Abstract: This study investigates the effect of violent crime on school district–level achievement in English language arts (ELA) and mathematics. The research design exploits variation in achievement and violent crime across 813 school districts in the United States and seven birth cohorts of children born between 1996 and 2002. The identification strategy leverages exogenous shocks to crime rates arising from the availability of federal funds to hire police officers in the local police departments where the school districts operate. Results show that children who entered the school system when the violent crime rate in their school districts was lower score higher in ELA by the end of eighth grade, relative to children attending schools in the same district but who entered the school system when the violent crime rate was higher. A 10% decline in the violent crime rate experienced at ages 0–6 raises eighth-grade ELA achievement in the district by 0.03 standard deviations. Models that estimate effects by race and gender show larger impacts among Black children and boys. The district-wide effect on mathematics achievement is smaller and statistically nonsignificant. These findings extend our understanding of the geography of educational opportunity in the United States and reinforce the idea that understanding inequalities in academic achievement requires evidence on what happens inside as well as outside schools.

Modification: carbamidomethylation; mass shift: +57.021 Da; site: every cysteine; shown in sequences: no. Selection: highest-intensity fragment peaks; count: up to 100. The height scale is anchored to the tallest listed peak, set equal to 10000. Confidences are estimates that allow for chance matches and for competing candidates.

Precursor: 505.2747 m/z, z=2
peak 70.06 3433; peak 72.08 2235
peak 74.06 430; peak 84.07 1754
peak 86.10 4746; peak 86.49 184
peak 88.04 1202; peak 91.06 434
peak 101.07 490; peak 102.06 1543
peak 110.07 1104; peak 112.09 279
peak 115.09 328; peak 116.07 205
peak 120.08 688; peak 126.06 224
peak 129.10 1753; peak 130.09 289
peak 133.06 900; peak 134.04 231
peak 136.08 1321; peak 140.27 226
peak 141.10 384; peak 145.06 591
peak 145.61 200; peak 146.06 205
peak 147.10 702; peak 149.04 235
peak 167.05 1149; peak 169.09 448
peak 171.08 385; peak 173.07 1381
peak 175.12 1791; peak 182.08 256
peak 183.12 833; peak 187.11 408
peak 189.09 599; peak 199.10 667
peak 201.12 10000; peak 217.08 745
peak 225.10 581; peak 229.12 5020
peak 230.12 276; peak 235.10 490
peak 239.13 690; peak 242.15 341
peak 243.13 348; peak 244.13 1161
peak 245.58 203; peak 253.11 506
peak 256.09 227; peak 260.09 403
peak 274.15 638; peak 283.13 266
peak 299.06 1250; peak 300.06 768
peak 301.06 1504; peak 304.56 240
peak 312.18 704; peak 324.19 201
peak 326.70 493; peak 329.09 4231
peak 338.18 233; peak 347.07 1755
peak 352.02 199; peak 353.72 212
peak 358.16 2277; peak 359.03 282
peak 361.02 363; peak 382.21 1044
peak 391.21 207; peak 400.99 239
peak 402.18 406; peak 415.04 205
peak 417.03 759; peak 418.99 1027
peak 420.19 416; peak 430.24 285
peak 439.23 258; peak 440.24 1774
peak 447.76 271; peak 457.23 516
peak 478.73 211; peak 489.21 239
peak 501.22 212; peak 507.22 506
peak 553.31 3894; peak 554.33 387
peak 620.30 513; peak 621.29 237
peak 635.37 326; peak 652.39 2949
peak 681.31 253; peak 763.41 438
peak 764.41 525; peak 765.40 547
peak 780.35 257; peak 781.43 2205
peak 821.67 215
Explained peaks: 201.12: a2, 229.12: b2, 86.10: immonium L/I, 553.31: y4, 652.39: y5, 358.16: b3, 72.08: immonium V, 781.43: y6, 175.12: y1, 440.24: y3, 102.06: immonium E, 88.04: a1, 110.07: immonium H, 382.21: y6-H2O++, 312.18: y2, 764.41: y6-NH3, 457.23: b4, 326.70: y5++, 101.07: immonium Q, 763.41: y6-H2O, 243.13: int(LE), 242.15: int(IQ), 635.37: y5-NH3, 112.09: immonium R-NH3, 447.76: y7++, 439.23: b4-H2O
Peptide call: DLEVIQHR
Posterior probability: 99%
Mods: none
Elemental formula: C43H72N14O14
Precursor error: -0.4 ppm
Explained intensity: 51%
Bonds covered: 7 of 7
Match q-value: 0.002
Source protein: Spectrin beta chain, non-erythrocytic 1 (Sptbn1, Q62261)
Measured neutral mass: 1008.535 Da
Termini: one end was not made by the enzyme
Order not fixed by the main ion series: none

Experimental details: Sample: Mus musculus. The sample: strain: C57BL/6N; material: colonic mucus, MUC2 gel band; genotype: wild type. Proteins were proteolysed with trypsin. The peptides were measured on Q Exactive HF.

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Data and code are available upon request.